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8.2: What is Glycolysis?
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8.2: What is Glycolysis?

Overview

Cells make energy by breaking down macromolecules. Cellular respiration is the biochemical process that converts “food energy” (from the chemical bonds of macromolecules) into chemical energy in the form of adenosine triphosphate (ATP). The first step of this tightly regulated and intricate process is glycolysis. The word glycolysis originates from Latin glyco (sugar) and lysis (breakdown). Glycolysis serves two main intracellular functions: generate ATP and intermediate metabolites to feed into other pathways. The glycolytic pathway converts one hexose (six-carbon carbohydrate such as glucose), into two triose molecules (three-carbon carbohydrate) such as pyruvate, and a net of two molecules of ATP (four produced, two consumed) and two molecules of nicotinamide adenine dinucleotide (NADH).

Elucidation of Glycolysis

Did you know that glycolysis was the first biochemical pathway discovered? In the mid-1800s, Louis Pasteur determined that microorganisms cause the breakdown of glucose in the absence of oxygen (fermentation). In 1897, Eduard Buchner found that fermentation reactions can still be carried out in cell-free yeast extracts, achieved by breaking open the cell and collecting the cytoplasm which contains the soluble molecules and organelles. Shortly thereafter in 1905, Arthur Harden and William Young discovered that the rate of fermentation decreases without the addition of inorganic phosphate (Pi) and that fermentation requires the presence of both a heat-sensitive component (later identified to contain a number of enzymes) and a low molecular weight, heat-stable fraction (inorganic ions, ATP, ADP and coenzymes like NAD). By 1940, with the effort of many individuals, the complete pathway of glycolysis was established by Gustav Embden, Otto Meyerhof, Jakub Karol Parnas, et al. In fact, glycolysis is now known as the EMP pathway.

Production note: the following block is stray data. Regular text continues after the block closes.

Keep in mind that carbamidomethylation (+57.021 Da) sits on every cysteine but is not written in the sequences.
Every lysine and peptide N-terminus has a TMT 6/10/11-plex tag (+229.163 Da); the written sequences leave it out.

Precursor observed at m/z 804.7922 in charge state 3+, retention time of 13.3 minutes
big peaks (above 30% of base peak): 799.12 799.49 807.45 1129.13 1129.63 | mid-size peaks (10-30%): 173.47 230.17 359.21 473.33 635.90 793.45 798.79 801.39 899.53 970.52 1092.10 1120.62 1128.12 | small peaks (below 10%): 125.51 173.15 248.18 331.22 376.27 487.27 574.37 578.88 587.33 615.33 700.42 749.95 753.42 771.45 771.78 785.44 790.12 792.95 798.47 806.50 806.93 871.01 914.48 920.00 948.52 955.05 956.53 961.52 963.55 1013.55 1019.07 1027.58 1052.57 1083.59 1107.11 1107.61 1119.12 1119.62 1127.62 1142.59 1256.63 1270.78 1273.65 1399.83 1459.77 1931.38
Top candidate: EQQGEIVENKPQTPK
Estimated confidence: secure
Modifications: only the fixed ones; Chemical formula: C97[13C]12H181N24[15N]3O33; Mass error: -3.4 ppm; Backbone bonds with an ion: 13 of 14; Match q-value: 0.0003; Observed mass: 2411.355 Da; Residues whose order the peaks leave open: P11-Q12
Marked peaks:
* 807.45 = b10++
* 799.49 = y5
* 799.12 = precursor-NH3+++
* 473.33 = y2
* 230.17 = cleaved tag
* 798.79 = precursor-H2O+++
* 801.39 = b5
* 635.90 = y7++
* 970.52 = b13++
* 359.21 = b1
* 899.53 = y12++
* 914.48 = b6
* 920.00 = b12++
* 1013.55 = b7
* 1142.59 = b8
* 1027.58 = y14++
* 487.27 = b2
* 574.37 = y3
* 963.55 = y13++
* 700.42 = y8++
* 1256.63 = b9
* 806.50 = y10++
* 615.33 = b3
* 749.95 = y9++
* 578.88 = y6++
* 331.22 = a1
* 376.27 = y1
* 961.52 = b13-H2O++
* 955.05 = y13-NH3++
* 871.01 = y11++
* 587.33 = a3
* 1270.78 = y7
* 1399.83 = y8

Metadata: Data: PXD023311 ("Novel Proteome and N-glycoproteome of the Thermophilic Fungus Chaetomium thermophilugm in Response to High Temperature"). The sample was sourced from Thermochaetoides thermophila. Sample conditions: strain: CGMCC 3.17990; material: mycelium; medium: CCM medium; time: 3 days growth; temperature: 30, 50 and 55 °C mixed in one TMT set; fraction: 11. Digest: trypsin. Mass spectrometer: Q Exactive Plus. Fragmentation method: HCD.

Destiny of Glucose

Glucose can enter cells in two ways: Facilitated diffusion via a group of integral proteins called GLUT (glucose transporter) proteins that shuttle glucose into the cytosol. Members of the GLUT protein family are present in specific tissues throughout the human body. Alternatively, secondary active transport moves glucose against its concentration gradient via a transmembrane symporter protein. The symporter uses the electrochemical energy from pumping an ion. Examples are the sodium-glucose linked transporters in the small intestine, heart, brain, and kidneys.

Under both aerobic (O2 rich) and anaerobic (O2 deficient) conditions, glycolysis can commence once glucose enters the cytosol of a cell. There are two main phases of glycolysis. The first phase is energy-requiring and is considered a preparatory step, trapping glucose in the cell and restructuring the six-carbon backbone so that it can be efficiently cleaved. The second phase is the pay-off phase, releasing energy and generating pyruvate.

Fate of Pyruvate

Depending on the oxygen level and presence of mitochondria, pyruvate may have one of two possible fates. Under aerobic conditions, with mitochondria present, pyruvate enters the mitochondria, undergoing the Citric Acid Cycle and the electron transport chain (ETC) to be oxidized to CO2, H2O, and even more ATP. In contrast, under anaerobic conditions (i.e., working muscles) or lack of mitochondria (i.e., prokaryotes), pyruvate undergoes lactate fermentation (i.e., is reduced to lactate in anaerobic conditions). Interestingly, yeast and some bacteria under anaerobic conditions can convert pyruvate to ethanol through a process known as alcohol fermentation.

Regulation of Glycolysis

Tight control and regulation of enzyme-mediated metabolic pathways, such as glycolysis, is critical for the proper functioning of an organism. Control is exerted by substrate limitation or enzyme-linked regulation. Substrate limitation occurs when the concentration of substrate and products in the cell are near equilibrium. Consequently, the availability of the substrate determines the rate of the reaction. In enzyme-linked regulation, the concentration of substrate and products are far away from the equilibrium. The activity of the enzyme determines the rate of reaction, which controls the flux of the overall pathway. In glycolysis, the three regulatory enzymes are hexokinase, phosphofructokinase, and pyruvate kinase.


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